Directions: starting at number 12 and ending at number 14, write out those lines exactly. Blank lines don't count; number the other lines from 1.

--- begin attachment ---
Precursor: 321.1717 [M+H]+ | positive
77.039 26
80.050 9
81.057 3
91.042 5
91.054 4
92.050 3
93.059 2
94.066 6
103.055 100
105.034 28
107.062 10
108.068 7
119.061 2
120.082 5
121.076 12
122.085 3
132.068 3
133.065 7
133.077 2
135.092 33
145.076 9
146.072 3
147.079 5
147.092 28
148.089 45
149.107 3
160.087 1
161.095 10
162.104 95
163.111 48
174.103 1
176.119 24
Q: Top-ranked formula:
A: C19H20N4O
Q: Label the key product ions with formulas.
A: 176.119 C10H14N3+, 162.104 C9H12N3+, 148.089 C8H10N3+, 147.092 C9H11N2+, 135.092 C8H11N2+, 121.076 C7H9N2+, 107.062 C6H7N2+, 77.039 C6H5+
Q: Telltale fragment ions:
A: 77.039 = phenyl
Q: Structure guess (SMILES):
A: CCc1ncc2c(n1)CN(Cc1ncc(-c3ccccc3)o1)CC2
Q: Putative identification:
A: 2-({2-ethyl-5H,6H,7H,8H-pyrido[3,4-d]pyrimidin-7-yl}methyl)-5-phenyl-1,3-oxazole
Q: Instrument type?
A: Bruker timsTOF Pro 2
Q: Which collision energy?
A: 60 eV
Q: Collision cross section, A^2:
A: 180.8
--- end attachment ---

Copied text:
107.062 10
108.068 7
119.061 2